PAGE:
8The pillar in Hyeonjuilgu may be expressed with one pillar from the functional viewpoint, but two dragon pillars were built in the restoration model designing process so that a bead can be hung.
9It was produced as to be three times larger than the actual size for outdoor display. However, there is not a functional problem because the size was increased while understanding the working principle and structure of the original one. The only structural change was made while enlarging by three times for the base in order to install the instrument stably.
Among the sundials produced in King Sejong era, we analyzed two portable equatorial sundials and one sundial for observation that has Sayuhwan. The principle of the solar movement on the celestial sphere at the rate of 15°/1 hr (the hour in today’s concept) was applied to the equatorial portable sundials. This represents the solar movement at arbitrary latitude along the equatorial plane of the celestial sphere. The actual celestial move ment is by the rotation of the earth’s equatorial plane around the rotational axis one a day. Thus, the solar elevation may be varied between WS and SS, but the hour lines on the equatorial plane can be still used because the earth’s rotational axis is not changed. This indicates that the horizontal coordinates system sundials reflected the accurate understanding of the equatorial coordinate system in which the time can be read on any day despite the variation of the solar hour angle.
However, both sides of the Siban should be used since the solar meridian elevation is varied by the seasons with reference to the equatorial plane of the celestial sphere. In other words, the upper side of the Siban is read from the SE to the AE and the lower side from the AE to the SE of the next year. Cheonpyeongilgu might have a different shape from that of Hyeonjuilgu because it was used on horseback and had two round ponds. However, both Cheonpyeongilgu and Hyeonjuilgu did not have the function to measure the seasonal subdivisions, different from previous Angbuilgu and Jeongnamilgu. According to the investigation until now, the only East Asian country that produced a portable equatorial sundial was Joseon at that time. Regarding this, a more detailed investigation should be carried out about the artifacts of the surrounding countries.
Jeongnamilgu applied the method using Geogeukdo for the alignment of the north-south direction, different from the magnet-based method in the previous equatorial sundials. The time of the solar meridian elevation is changed every day. If Geogeukdo of the measurement day is known, the north-south direction was aligned by moving Gyuhyeong so that the solar light spot can fall on the Sayuhwan face (or Siban face). Such direct observation of the solar spot in sundials was also applied in Angui of China; the method of Joseon that employs Sayuhwan is basically different in the structure from the Chinese method that uses the tip of a needle.
As a round Siban of Angbuilgu was adopted for the restoration model of Jeongnamilgu, the variation of the solar Geogeukdo and the seasons could be easily measured after the initial installation of Jeongnamilgu. The tradition of spherical surface may be associated with the technological development from the Islamic tradition, to Angui of Yuan dynasty and Angbuilgu of Joseon. The measurement of the seasonal subdivisions using a spherical surface was possible only by the accumulated astronomical knowledge that enabled to express the theoretical principle of the astronomy at that time to the observation instruments.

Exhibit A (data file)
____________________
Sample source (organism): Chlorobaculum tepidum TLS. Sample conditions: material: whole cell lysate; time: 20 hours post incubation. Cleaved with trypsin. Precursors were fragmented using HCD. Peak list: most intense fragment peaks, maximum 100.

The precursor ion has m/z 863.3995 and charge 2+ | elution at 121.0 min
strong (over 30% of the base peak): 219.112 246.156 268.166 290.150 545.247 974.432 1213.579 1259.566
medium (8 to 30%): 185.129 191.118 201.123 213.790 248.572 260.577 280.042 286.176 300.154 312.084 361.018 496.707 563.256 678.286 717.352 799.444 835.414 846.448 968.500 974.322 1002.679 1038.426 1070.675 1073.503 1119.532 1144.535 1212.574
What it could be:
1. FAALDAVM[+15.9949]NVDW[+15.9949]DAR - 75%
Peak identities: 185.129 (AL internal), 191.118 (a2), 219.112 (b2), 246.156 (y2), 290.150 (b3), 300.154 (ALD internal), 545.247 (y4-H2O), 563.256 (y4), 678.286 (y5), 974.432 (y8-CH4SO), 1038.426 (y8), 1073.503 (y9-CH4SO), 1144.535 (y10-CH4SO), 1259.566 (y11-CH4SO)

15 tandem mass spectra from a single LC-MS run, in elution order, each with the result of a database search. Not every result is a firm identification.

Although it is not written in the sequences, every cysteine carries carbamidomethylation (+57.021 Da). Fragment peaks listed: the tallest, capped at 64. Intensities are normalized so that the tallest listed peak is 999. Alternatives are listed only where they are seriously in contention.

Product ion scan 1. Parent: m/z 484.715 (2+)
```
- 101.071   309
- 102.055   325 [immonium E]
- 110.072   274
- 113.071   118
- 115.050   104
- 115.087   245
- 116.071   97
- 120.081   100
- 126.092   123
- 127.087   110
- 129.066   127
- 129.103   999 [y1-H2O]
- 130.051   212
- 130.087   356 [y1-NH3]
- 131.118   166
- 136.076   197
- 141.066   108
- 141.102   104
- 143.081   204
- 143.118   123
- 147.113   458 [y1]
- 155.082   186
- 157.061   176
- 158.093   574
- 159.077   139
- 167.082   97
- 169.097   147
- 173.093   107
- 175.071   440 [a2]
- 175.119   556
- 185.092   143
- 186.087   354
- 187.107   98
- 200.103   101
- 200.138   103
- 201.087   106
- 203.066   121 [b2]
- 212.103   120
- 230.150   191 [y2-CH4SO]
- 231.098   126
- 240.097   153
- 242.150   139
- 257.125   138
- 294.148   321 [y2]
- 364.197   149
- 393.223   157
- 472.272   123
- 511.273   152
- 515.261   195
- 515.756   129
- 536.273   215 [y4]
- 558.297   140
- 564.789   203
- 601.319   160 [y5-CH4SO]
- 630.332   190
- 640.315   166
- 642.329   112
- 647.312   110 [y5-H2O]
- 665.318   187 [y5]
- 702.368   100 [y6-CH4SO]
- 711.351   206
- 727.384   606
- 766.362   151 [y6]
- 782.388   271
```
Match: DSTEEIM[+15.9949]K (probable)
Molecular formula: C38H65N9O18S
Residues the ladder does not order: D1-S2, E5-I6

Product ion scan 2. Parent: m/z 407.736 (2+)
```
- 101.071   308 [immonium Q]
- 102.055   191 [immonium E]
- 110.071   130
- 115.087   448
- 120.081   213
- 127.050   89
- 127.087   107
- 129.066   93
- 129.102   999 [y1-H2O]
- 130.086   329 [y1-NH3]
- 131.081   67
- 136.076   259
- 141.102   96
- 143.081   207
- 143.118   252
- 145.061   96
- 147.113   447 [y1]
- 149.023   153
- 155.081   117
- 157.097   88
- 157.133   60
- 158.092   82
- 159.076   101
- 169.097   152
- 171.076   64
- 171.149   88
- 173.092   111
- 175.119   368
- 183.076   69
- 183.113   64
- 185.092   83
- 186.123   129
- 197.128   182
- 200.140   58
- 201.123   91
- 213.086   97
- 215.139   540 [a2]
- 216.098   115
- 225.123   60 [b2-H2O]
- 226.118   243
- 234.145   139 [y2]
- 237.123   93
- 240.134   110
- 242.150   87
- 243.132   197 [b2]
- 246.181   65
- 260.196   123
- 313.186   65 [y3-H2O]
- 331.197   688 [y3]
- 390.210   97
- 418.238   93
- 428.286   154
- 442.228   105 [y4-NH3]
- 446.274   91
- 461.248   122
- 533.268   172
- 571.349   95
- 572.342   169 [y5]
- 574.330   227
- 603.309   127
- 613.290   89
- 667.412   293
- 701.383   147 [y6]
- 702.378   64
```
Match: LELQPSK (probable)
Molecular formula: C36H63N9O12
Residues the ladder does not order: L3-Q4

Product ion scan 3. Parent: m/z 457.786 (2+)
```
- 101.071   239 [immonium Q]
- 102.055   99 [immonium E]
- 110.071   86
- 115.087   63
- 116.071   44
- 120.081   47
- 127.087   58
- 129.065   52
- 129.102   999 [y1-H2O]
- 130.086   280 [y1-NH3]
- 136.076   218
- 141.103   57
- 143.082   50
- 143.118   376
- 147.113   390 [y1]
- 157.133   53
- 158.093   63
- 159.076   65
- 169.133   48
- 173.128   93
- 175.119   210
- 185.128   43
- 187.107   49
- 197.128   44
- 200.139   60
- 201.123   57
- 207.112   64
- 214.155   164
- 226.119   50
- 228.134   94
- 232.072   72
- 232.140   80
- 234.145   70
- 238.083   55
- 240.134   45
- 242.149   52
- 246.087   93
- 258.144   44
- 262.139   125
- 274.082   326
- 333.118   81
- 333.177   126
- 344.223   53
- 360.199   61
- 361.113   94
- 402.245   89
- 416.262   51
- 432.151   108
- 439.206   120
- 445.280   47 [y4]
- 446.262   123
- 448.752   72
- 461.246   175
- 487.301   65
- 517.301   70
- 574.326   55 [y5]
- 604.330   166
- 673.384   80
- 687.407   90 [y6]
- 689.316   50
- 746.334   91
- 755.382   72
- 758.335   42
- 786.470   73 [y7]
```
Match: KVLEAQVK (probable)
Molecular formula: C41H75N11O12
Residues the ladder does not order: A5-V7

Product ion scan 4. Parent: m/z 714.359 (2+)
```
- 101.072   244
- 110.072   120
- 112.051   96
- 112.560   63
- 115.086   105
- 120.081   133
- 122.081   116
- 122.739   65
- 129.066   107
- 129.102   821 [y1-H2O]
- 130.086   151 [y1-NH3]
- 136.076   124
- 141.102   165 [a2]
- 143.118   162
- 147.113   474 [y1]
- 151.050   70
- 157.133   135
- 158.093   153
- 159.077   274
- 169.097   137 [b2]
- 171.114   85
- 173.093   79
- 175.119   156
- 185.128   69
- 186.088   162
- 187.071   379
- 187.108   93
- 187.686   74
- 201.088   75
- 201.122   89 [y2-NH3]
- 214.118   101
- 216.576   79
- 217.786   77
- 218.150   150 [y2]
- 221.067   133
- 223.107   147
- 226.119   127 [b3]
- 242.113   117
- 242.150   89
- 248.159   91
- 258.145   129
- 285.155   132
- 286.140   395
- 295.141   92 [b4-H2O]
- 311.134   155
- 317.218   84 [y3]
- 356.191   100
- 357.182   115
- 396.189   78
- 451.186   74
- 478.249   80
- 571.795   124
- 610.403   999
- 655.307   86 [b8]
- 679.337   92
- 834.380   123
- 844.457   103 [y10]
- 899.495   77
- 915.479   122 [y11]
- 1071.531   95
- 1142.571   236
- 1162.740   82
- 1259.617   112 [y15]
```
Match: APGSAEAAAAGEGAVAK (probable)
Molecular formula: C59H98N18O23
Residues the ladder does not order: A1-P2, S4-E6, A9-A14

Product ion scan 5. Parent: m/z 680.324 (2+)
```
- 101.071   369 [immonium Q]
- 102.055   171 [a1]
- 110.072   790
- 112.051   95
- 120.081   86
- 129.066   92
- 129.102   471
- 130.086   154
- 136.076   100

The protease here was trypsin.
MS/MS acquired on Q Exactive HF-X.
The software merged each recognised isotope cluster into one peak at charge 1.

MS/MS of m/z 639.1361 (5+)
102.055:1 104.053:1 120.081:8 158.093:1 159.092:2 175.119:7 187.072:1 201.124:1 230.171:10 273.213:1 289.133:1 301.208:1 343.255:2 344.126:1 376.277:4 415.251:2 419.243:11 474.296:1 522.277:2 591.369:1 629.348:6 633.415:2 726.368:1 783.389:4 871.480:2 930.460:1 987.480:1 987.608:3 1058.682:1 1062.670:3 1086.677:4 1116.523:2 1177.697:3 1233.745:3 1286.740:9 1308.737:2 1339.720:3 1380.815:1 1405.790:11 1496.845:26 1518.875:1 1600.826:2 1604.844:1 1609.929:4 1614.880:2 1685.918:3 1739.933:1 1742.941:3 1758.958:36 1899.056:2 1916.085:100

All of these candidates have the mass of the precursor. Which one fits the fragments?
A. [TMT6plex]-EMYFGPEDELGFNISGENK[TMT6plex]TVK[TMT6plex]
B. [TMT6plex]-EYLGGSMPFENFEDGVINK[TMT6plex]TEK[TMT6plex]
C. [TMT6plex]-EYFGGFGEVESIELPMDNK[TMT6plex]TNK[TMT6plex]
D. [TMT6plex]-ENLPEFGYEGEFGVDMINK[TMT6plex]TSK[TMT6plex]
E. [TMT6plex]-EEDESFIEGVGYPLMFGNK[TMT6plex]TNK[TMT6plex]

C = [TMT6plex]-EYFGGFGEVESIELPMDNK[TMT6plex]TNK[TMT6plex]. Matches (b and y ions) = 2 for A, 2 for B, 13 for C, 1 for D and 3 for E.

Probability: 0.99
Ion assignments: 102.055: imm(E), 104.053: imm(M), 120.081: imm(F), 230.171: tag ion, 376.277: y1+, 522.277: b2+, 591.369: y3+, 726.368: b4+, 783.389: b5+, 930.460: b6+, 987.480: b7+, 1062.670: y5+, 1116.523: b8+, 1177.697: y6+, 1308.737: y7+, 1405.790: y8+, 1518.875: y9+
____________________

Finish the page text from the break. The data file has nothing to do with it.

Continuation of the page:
We prepared the design drawings of Hyeonjuilgu, Cheonpyeongilgu and Jeongnamilgu by studying the structure, method to use, principle and produced the restoration models. We hope that the sundials could be restored more stably in the future by improving the models through continued experiment with them.
100-Gak Siban 百刻時盤, round plate with one hundred intervals time lines
Angbuilgu 仰釜日晷, hemispherical sundial
Angui 仰儀, upward hemisphere
Baekgakhwan 百刻環, one hundred intervals time lines ring
Banhwan 半環, half-ring
Bu 趺, stand; base
Cheonpyeongilgu 天平日晷, portable equatorial sundial
Cho 初, beginnings double hours
Chou-Cheok 周尺, scale unit (1 Chou-Cheok = 207 mm, 1 Chon = 20.7 mm, 1 Bun = 2.07 mm)
Ganui 簡儀, simplified armillary sphere
Geogeukdo 去極度, the angular distance from the north pole which is similar to the solar declination value
Gyuhyeong 窺衡, sighting alidade
Gyupyo 圭表, gnomon
Honui 渾儀, armillary sphere; also called Honcheonui 渾天儀
Hyeonjuilgu 懸珠日晷, portable equatorial sundial; plummet sundial
Ilseongjeongsiui 日星定時儀, sun-and-star time determining instrument
Ilyeongui 日影儀, portable equatorial sundial
Jagyeongnu 自擊漏, striking clepsydra
Jeong 正, mid-points double hours
Jeongnamilgu 定南日晷, south-fixing sundial
Jipyeonghwan 地平環, horizontal ring
Sayuhwan 四游環, four-displacements ring
Sejong 世宗, King Sejong (1418~1450) of Joseon
Sejongsillok 世宗實錄, Annals of Sejong
Siban 時盤, round plate with time lines
Sigan 時間, corresponding to two hours at present
Soganui 小簡儀, small size simplified armillary sphere